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    #1

    Is "similar between" wrong?

    The result of the Japanese test in Korean students were similar to that in in Chinese students.

    Can I paraphrse the above sentence as follows or is it wrong to say "similar between"? (Does it always have to be "similar to"?)

    The results of the Japanese test were similar between Korean students and Chinese students.

  1. Raymott's Avatar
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    #2

    Re: Is "similar between" wrong?

    I'd use "similar among" in this case. "The Korean students' results were similar to the Chinese students' results."
    "The overall results were similar between John and Mary." "John's results were similar to Mary's results."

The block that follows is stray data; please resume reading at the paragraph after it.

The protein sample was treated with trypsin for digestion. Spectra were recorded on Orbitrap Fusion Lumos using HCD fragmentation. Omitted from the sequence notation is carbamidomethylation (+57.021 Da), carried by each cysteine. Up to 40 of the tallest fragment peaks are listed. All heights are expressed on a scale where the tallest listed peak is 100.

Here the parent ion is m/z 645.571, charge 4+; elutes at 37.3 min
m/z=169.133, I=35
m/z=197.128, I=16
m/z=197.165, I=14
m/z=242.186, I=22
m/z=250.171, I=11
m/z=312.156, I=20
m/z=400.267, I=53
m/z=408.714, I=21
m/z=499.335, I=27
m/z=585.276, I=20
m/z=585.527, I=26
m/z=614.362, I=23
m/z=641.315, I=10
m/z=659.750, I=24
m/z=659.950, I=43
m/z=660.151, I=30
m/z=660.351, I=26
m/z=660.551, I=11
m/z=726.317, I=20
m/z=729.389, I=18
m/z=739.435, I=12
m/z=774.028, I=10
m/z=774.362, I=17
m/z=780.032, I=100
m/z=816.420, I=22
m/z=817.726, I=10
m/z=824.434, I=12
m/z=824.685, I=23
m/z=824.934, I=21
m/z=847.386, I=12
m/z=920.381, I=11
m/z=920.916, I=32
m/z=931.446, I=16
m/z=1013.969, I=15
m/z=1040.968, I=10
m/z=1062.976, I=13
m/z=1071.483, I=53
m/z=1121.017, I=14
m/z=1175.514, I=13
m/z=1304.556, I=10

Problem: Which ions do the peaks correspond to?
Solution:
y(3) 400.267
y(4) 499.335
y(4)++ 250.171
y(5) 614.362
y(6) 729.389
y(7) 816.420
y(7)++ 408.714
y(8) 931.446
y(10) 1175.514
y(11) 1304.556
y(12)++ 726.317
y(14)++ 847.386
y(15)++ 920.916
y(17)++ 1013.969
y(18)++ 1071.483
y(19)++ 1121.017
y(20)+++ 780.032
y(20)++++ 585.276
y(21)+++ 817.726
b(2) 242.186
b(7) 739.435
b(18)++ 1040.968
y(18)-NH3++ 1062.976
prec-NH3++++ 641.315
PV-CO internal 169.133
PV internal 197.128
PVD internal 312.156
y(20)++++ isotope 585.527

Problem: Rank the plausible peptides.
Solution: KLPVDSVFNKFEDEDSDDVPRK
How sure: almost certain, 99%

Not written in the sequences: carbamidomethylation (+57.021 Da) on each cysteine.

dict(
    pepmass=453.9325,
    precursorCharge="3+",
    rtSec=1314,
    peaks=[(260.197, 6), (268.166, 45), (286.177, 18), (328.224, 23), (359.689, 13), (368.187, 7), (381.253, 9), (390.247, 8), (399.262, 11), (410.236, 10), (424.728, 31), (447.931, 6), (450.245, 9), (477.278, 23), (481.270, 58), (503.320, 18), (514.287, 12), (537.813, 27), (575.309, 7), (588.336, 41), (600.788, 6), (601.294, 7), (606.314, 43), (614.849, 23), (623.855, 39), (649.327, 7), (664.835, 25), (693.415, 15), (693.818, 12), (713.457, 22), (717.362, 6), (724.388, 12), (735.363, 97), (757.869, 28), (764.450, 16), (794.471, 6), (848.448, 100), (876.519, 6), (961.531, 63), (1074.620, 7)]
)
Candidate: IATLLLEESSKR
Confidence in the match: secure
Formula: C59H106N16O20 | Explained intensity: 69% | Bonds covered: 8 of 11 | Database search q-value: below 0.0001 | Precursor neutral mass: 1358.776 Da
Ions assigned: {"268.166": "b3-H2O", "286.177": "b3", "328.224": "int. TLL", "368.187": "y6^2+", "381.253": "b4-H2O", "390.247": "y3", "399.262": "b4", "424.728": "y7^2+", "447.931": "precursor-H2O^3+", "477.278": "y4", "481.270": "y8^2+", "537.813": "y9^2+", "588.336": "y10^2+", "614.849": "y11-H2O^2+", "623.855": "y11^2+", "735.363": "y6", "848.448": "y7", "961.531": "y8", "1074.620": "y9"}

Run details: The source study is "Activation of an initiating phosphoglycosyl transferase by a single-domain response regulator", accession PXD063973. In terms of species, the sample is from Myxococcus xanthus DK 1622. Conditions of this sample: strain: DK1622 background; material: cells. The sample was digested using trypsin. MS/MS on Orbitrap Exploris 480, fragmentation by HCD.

If A is similar to B, there is a similarity between A and B.
    Last edited by Raymott; 19-Apr-2014 at 14:32.

  2. emsr2d2's Avatar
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    #3

    Re: Is "similar between" wrong?

    Quote Originally Posted by herbivorie View Post
    The result of the Japanese test in Korean students were similar to that in in Chinese students.
    The original should read "The result of the Japanese test was similar ...".
    Remember - if you don't use correct capitalisation, punctuation and spacing, anything you write will be incorrect.

  3. MikeNewYork's Avatar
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    #4

    Re: Is "similar between" wrong?

    If your second sentence means that the results of Korean students (as a group) were similar to the results of Chinese students (as a group), I would use "between".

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